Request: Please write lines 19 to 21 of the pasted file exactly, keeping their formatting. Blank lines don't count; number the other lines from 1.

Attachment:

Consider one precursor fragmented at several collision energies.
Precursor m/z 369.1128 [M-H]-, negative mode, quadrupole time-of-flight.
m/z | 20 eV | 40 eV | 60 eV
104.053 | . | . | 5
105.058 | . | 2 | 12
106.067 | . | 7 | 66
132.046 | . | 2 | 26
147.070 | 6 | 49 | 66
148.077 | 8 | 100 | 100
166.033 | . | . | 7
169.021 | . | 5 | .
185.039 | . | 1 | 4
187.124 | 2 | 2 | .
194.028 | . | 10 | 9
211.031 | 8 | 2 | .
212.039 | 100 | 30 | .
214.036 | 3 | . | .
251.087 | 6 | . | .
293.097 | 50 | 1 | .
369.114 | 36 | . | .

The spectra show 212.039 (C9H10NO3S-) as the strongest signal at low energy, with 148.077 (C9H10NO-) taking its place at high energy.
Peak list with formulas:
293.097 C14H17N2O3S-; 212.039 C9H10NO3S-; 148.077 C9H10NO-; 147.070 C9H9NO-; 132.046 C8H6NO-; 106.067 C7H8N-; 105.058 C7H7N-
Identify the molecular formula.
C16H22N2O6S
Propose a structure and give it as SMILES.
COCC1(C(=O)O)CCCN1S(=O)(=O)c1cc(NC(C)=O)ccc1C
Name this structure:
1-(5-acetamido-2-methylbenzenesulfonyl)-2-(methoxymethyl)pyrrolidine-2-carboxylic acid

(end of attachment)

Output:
293.097 | 50 | 1 | .
369.114 | 36 | . | .

The spectra show 212.039 (C9H10NO3S-) as the strongest signal at low energy, with 148.077 (C9H10NO-) taking its place at high energy.